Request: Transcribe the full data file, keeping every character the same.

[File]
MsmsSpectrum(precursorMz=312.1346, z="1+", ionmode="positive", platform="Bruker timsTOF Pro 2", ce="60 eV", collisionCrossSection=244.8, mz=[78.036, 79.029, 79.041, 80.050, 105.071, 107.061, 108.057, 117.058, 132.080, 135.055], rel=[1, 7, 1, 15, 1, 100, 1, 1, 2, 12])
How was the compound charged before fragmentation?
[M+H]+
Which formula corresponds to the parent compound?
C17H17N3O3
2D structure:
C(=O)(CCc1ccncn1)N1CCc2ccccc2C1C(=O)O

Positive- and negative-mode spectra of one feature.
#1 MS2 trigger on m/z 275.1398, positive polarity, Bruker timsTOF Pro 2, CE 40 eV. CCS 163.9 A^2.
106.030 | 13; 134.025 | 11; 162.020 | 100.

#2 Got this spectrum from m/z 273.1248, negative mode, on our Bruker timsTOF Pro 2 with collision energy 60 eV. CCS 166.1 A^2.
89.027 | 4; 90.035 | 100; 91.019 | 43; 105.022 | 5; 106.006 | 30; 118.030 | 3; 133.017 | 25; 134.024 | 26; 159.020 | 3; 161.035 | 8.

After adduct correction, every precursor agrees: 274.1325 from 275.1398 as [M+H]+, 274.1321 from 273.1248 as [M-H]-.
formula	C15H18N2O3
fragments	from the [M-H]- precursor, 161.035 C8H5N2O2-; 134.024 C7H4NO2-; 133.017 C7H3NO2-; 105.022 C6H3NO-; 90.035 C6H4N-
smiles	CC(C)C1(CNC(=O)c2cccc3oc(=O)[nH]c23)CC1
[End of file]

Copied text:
MsmsSpectrum(precursorMz=312.1346, z="1+", ionmode="positive", platform="Bruker timsTOF Pro 2", ce="60 eV", collisionCrossSection=244.8, mz=[78.036, 79.029, 79.041, 80.050, 105.071, 107.061, 108.057, 117.058, 132.080, 135.055], rel=[1, 7, 1, 15, 1, 100, 1, 1, 2, 12])
How was the compound charged before fragmentation?
[M+H]+
Which formula corresponds to the parent compound?
C17H17N3O3
2D structure:
C(=O)(CCc1ccncn1)N1CCc2ccccc2C1C(=O)O

Positive- and negative-mode spectra of one feature.
#1 MS2 trigger on m/z 275.1398, positive polarity, Bruker timsTOF Pro 2, CE 40 eV. CCS 163.9 A^2.
106.030 | 13; 134.025 | 11; 162.020 | 100.

#2 Got this spectrum from m/z 273.1248, negative mode, on our Bruker timsTOF Pro 2 with collision energy 60 eV. CCS 166.1 A^2.
89.027 | 4; 90.035 | 100; 91.019 | 43; 105.022 | 5; 106.006 | 30; 118.030 | 3; 133.017 | 25; 134.024 | 26; 159.020 | 3; 161.035 | 8.

After adduct correction, every precursor agrees: 274.1325 from 275.1398 as [M+H]+, 274.1321 from 273.1248 as [M-H]-.
formula	C15H18N2O3
fragments	from the [M-H]- precursor, 161.035 C8H5N2O2-; 134.024 C7H4NO2-; 133.017 C7H3NO2-; 105.022 C6H3NO-; 90.035 C6H4N-
smiles	CC(C)C1(CNC(=O)c2cccc3oc(=O)[nH]c23)CC1